District Energy

Globally, buildings generate a huge percentage of overall greenhouse gases (in the US they account for 39% of CO2 emissions). As we grapple with balancing our high need for renewable energy with our responsibility to the planet, finding more efficient ways to use and produce energy has become tantamount.

One solution that is growing in popularity is the concept of a district energy system.These systems operate on economies of scale — multiple buildings share a centralized energy plant that is most efficient when the buildings are mixed use and their owners share a common desire to participate. Office and residential towers consume energy at different times of the day, having opposite heating and cooling times, making their combination in district energy systems ideal.

Vancouver’s TELUS Garden – currently under construction and comprising office and residential buildings – will include the first North American office tower aiming for LEED Platinum under the newest standards. Sustainability efforts include the implementation of a district energy system that will recover and repurpose the heat released from the TELUS servers and data farms contributing to an 80% reduction in grid energy used by the building’s heating and cooling systems compared to a traditional system. The district energy system will also help reduce annual carbon dioxide emissions by a thousand tonnes.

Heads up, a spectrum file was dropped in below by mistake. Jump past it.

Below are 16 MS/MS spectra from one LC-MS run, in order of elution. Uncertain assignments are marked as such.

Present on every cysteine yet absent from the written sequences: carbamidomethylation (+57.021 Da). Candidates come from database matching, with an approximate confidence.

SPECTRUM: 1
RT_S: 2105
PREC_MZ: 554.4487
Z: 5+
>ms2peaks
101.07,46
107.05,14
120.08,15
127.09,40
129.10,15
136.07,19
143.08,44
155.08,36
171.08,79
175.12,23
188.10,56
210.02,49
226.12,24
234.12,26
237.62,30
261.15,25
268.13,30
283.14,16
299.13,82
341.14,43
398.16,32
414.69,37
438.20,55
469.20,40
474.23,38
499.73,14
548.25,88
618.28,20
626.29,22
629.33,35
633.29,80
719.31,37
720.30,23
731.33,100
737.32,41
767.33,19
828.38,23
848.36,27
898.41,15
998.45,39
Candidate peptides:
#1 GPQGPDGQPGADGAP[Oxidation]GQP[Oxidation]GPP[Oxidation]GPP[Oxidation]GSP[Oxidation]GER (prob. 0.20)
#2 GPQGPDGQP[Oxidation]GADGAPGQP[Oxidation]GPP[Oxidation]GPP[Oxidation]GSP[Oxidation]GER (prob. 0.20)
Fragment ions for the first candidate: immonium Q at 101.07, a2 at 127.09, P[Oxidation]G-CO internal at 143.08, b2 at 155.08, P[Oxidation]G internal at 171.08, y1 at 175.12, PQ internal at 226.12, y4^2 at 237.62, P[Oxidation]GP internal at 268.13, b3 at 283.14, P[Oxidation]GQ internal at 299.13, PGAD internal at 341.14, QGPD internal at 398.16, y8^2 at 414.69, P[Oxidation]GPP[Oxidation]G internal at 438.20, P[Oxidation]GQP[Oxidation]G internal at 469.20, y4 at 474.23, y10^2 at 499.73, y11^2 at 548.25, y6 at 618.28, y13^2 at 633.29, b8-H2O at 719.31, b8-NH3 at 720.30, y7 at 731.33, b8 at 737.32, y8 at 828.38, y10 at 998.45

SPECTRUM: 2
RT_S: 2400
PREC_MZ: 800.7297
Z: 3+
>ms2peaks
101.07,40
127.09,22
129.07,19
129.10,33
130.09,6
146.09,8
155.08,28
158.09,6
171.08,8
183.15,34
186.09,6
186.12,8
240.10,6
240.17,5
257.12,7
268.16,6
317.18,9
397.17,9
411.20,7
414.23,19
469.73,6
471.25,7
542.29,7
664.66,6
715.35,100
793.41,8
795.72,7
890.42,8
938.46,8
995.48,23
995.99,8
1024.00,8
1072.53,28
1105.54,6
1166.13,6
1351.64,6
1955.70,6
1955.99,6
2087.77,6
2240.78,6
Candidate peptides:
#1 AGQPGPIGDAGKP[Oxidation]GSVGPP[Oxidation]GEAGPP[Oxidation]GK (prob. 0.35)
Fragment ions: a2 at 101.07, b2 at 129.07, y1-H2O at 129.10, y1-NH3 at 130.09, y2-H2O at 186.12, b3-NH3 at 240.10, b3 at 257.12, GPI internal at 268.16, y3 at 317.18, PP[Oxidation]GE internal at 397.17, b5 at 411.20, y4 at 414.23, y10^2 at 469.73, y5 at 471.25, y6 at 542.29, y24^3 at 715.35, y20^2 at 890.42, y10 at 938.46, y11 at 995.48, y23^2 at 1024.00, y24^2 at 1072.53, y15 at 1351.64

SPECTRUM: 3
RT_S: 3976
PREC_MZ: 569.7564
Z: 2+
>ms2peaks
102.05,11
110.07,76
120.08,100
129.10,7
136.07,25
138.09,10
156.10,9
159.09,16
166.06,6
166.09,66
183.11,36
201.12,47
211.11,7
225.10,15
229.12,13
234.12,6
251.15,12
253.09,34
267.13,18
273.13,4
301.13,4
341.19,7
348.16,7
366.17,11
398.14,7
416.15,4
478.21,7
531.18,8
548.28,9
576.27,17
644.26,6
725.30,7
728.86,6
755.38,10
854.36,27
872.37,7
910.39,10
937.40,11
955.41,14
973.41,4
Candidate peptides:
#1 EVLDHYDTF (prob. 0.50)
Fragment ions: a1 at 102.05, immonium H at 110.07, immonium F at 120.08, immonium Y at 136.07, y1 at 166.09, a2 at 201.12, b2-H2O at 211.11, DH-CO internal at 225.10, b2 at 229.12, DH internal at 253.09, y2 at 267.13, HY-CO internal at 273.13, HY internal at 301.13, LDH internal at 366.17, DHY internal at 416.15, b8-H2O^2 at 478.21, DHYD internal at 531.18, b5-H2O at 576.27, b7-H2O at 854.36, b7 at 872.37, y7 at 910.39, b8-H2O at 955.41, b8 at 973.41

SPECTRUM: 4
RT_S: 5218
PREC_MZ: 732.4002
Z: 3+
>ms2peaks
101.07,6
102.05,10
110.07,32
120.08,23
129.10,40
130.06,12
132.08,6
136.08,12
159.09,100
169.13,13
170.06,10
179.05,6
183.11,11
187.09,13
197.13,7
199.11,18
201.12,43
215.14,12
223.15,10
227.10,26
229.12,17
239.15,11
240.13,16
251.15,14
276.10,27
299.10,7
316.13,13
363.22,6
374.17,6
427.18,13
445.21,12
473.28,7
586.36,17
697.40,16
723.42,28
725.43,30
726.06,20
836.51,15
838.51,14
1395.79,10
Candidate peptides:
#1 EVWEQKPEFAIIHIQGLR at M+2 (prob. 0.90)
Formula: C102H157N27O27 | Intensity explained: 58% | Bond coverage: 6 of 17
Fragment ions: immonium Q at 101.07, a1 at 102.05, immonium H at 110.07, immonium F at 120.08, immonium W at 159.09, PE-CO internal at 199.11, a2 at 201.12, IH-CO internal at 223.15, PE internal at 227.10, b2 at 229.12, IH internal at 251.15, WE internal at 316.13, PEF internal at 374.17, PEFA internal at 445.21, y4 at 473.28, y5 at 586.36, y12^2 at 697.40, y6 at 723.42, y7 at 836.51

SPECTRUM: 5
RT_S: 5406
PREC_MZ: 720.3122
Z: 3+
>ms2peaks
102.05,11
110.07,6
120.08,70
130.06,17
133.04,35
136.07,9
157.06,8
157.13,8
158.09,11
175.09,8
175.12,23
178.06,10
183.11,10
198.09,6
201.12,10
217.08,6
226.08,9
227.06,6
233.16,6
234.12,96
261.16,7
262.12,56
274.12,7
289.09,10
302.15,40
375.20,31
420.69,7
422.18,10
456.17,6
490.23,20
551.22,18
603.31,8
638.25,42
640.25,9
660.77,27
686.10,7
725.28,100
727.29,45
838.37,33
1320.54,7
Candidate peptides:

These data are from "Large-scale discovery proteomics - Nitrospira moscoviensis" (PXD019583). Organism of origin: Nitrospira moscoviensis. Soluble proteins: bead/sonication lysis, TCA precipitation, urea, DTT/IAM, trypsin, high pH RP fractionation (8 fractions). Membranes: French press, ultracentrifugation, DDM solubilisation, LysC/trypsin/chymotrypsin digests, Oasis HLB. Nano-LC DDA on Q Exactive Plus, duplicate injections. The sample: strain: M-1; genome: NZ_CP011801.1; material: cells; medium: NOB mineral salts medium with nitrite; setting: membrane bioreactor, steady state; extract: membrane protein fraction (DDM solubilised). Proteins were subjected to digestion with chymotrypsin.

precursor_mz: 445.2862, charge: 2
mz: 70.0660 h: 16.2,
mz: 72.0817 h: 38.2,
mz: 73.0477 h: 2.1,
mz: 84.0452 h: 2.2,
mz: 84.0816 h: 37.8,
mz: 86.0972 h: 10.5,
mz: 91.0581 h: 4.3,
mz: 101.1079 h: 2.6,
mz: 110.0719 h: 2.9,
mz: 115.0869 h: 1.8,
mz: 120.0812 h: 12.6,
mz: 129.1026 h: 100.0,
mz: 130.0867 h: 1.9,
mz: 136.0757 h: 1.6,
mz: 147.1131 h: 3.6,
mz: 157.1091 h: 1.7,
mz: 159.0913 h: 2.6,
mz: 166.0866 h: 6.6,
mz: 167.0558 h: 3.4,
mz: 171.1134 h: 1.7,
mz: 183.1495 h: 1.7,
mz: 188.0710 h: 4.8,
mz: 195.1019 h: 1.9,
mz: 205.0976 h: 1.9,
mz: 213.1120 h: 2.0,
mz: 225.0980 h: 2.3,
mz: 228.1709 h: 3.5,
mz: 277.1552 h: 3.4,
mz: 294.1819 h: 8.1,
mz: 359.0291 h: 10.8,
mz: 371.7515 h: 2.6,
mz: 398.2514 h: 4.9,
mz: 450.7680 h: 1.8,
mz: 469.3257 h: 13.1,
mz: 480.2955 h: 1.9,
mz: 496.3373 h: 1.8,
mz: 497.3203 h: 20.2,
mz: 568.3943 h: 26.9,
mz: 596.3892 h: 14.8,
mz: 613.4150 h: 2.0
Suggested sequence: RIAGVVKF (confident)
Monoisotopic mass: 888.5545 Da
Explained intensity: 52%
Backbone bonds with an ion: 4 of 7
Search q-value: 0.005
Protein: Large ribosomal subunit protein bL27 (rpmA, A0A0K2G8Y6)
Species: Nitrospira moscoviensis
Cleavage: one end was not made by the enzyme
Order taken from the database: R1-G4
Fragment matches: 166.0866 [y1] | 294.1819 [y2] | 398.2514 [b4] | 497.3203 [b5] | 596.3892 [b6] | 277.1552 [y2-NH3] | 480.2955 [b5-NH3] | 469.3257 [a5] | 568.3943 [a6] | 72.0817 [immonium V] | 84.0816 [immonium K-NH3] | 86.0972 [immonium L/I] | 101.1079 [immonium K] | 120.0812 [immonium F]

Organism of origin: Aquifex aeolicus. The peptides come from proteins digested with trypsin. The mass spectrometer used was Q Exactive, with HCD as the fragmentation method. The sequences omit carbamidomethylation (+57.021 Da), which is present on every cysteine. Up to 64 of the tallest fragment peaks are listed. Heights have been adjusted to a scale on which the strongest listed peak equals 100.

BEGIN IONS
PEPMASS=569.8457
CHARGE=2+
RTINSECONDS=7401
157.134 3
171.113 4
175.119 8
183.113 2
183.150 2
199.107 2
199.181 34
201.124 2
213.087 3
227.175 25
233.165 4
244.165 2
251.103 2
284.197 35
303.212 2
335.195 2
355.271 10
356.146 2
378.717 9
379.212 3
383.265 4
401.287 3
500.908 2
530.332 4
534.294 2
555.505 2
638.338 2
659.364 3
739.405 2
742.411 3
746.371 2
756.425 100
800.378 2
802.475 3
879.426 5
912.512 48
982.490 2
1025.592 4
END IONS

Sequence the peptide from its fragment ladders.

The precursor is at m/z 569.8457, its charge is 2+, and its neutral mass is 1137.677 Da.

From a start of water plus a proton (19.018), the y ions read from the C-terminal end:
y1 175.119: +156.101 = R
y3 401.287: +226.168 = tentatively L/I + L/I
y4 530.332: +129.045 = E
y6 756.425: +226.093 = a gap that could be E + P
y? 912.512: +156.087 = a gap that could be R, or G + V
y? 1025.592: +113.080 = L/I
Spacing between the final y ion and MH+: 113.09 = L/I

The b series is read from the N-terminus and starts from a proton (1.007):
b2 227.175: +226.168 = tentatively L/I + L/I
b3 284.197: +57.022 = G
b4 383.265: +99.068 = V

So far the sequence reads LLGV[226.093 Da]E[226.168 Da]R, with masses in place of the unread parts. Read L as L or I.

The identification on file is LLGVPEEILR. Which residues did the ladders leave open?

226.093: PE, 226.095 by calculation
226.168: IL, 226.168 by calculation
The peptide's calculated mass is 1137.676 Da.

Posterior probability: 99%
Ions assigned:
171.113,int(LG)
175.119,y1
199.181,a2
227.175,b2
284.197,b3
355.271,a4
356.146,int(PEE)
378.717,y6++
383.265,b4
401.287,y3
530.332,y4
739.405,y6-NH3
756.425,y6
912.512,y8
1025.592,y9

Creating a matrix of local energy sources moves cities away from the risk of city-wide power outages and dependency on external energy sources. It has the potential to make cities more sustainable and more self-sufficient. Do you think district energy systems are a vital step in the direction of sustainable energy use?

Further reading:

BC Climate Action Tool Kit – District Energy Systems
Frances Bula – Vancouver seeks low-carbon solutions for heating buildings
Video: Telus Garden District Energy System


July 12, 2013 | No Comments (yet!)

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